The Women’s UEFA Champions League has now given elite Euro sides an even bigger talent pool to play against over the course of a season, with many of the seriously elite sides being built around loads of quality national team talents. At this level there is more than enough competition, but still mainly played within a semi pro atmosphere.

        This is where lifestyle benefits of WPS become attractive for top foreign talents, who can’t always find adequate financially attractive pro set up’s on European soil. Coming over as already developed top players, foreign stars don’t use WPS to become better players, but rather better pro athletes.

        • Greg

          Yes, after the top 3 sides in France the league is actually fairly weak (as is Germany), as I said in my first post which I think you might have misread. But, they are still the top two leagues in Europe in terms of quality and talent, and their domination of the Champions League attests to this. But, those top sides will play only 2-4 really “competitive” matches in league play, and a handful (2-5) in Champions League play as the “competitive” matches there only start around the quarterfinals.

          In contrast, the WNY Flash will play around 7 league matches against magicJack and Philadelphia alone (and if you were to drop any of those 3 teams in Germany or France they would immediately contend, going in as favorites or, at worst, co-favorites with a Lyon or Frankfurt). Add Boston and Sky Blue FC and you’re playing quality competition week in and out in WPS. Having so much talent squeezed into only 6 teams means that you can’t take a week off in WPS.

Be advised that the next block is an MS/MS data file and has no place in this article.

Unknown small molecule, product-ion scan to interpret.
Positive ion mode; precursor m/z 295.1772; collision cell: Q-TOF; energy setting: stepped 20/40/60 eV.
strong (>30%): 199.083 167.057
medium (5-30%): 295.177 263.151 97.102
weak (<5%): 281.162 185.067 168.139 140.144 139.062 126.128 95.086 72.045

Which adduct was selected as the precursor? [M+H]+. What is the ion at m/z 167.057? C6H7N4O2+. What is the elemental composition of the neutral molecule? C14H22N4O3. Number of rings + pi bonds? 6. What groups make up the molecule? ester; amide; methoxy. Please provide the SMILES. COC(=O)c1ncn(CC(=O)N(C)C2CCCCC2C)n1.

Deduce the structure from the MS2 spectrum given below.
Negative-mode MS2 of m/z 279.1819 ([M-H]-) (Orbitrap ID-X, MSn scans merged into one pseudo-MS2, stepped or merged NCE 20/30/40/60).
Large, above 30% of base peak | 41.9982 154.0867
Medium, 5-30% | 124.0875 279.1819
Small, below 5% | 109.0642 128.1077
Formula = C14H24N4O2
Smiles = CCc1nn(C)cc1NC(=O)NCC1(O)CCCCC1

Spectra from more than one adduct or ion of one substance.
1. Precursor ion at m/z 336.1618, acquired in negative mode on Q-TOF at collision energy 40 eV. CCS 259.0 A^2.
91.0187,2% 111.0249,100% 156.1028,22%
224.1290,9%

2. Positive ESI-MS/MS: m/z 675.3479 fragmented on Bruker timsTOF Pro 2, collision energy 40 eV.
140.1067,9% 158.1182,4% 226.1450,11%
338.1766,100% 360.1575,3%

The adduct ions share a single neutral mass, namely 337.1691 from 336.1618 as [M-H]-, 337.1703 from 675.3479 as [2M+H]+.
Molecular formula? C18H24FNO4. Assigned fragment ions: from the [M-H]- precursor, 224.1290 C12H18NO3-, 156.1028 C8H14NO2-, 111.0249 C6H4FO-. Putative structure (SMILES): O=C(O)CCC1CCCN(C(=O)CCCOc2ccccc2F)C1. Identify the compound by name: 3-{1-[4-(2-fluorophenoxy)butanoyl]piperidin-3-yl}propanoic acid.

As for the quality of play, from what I’ve seen of Germany, France, England, Norway, Sweden, and others, the level of play in WPS is much faster, more physical, just as skilled, with much better defending, and goalkeeping depth that can’t be matched in any other league. Unfortunately, there are many people who believe that the possession-based style of play seen by the French and Japanese National Teams is employed just as effectively by every European club team, which is just not true. And, WPS squads are increasingly utilizing this style, with Philly and WNY being two of the most attractive squads style-wise that I’ve seen in club play.

          When foreign players come to the WPS they aren’t fully developed as they haven’t had the consistency of quality opposition that they get here. The WPS makes them better because of this, and because of the league attributes that I mentioned earlier.

          • Batfink

            Riley’s comments opened up good debate again, but your view point sounds like what SPL clubs and it’s fans used to think before reality slowly set in.

            Speed of WPS play is based on the direct nature of ball movement, not a superior style implemented by the leagues various teams. The robust athletic nature of the American game is what the foreign talents take back home with them, not new tactical or technical appreciation for the sport.

            The continued disconnect between the USSF, and WPS, will mean foreign leagues only need one or two teams to provide pro environments for their WNT to become competitive internationally with the US. Not a good look for a US program once a good decade ahead of everybody, that recently over the course of a WWC looked anything but great, eventually loosing to a nation with less female players than a decent sized MLS crowd.

            Once other national FA’s or feds follow Japan’s lead, and also begin to mandate a strategic approach to the athletic side of their women’s game, the U.S. will slowly become a increasingly less threatening factor in the future international landscape.

            WPS may be a elaborate castle built of sand right now, but Riley is right to ask questions of the lack of USSF involvement in the future direction of the league if they seriously want U.S. global influence to remain relevant.

  • PASoccerdad

    Yet, She never pulled Loyyd or Boxx for their VERY poor performance

  • Akers4Ever

    The poor relationship between USSF and the WPS is glaring and disappointing. Helping each other or at the very least supporting each other is win-win. There must be something we are all missing because I don’t get it.

    You know what I like best in my forwards? Goal scorers. If the most Riley expects from Rodriguez is hitting the crossbar, his expectations are too high. If you want a field goal, then she’s your huckleberry.